Environmental Archaeology in Southern Scandinavia

  • Kurt J. Gron
  • Peter Rowley-Conwy
Part of the Interdisciplinary Contributions to Archaeology book series (IDCA)


Environmental archaeology was first developed in southern Scandinavia and has a longer history there than anywhere else. We argue that environmental archaeology has always been a central aspect of archaeology as a whole, not a subsidiary sub-specialisation. Major archaeological theories are often based on the findings of environmental archaeology, and in this chapter we take the perspective of its application to the question of agricultural origins in Scandinavia. To do so, we review its early history, starting with J.J.S. Steenstrup’s work on the stratigraphy of peat bogs in 1842 and the subsequent identification of shell middens as human habitation sites by him and J.J.A. Worsaae. By the mid-twentieth century, environmental archaeologists such as Johannes Iversen and Jørgen Troels-Smith were setting much of the archaeological agenda, and their results were central to archaeological interpretations all over Europe. In recent decades environmental archaeology has expanded hugely. We review recent developments including major regional projects, archaeological chemistry and diet, ancient DNA, ecosystem modelling, and the results from recent zooarchaeology and archaeobotany. There remain many lacunae in our knowledge, but the capacity of environmental archaeology to examine topics both broadly and in close detail means that it remains central to our understanding of the lives of prehistoric people.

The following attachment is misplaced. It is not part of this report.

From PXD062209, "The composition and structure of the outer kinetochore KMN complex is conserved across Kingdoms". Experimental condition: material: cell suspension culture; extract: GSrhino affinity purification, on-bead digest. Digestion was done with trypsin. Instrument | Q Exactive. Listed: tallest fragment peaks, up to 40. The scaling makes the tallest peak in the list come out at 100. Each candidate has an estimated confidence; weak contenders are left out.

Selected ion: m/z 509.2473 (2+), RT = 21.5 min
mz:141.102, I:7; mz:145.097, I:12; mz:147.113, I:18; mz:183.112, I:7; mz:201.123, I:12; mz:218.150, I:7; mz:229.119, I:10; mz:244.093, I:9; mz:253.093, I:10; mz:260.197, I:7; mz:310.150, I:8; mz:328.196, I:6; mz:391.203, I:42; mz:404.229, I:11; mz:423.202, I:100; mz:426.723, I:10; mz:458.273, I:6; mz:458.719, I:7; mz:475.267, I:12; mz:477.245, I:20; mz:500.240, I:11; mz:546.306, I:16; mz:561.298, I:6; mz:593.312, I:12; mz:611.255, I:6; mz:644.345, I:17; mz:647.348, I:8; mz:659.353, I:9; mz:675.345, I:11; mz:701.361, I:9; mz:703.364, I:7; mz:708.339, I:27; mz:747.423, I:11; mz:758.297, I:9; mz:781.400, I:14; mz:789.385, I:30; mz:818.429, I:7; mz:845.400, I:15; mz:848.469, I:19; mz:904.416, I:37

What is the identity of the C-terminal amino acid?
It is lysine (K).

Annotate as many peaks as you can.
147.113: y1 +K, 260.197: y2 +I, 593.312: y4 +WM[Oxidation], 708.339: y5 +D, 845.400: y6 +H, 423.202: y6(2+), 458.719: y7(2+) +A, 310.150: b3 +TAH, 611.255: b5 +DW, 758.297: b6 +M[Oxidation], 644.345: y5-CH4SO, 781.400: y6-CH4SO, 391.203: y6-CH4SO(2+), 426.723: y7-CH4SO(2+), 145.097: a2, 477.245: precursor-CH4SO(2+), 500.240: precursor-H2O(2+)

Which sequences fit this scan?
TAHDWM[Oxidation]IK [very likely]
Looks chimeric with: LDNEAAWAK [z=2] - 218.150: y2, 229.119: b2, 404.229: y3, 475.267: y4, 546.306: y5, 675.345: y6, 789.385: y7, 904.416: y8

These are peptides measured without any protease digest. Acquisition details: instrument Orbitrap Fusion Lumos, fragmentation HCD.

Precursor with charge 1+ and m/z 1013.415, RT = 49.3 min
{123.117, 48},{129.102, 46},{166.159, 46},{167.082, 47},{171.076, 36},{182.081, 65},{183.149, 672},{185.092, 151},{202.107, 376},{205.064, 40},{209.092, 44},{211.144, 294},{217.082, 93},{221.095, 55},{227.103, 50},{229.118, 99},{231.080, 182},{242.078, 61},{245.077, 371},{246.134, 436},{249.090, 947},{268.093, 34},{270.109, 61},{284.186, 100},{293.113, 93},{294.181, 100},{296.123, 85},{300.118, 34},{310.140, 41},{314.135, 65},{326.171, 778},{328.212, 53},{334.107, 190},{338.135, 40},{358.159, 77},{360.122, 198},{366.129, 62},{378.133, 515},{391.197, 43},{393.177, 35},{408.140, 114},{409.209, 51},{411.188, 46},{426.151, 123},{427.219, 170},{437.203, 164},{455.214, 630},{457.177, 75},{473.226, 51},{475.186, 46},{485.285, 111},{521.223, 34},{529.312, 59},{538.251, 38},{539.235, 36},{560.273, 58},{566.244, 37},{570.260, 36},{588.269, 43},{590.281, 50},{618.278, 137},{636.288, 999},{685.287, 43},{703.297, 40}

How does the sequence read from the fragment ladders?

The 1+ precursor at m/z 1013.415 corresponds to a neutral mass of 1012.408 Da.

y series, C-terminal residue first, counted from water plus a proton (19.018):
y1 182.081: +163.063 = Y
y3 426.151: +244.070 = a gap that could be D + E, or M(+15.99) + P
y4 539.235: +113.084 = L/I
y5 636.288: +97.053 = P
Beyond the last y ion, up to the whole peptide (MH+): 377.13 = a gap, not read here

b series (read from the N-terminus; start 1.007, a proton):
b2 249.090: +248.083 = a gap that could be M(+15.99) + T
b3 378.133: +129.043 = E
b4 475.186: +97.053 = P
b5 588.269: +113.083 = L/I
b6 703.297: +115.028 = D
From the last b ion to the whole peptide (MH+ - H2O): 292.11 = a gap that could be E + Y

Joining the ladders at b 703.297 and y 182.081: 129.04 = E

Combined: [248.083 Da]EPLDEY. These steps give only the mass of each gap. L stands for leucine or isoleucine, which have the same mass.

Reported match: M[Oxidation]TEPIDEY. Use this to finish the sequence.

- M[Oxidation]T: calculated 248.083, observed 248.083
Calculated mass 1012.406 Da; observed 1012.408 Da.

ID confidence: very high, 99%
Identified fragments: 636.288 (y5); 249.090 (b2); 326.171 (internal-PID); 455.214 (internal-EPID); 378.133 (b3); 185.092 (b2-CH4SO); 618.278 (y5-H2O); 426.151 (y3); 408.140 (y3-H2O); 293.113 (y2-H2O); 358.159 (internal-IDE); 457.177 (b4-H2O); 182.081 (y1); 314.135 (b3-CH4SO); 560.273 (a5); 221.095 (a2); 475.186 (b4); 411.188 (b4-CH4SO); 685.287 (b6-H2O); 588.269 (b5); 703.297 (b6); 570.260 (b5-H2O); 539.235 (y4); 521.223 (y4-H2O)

Agricultural origins Mesolithic Neolithic Scandinavia History of archaeology Isotopes Zooarchaeology Archaeobotany Ancient DNA 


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Authors and Affiliations

  1. 1.Department of ArchaeologyDurham UniversityDurhamUK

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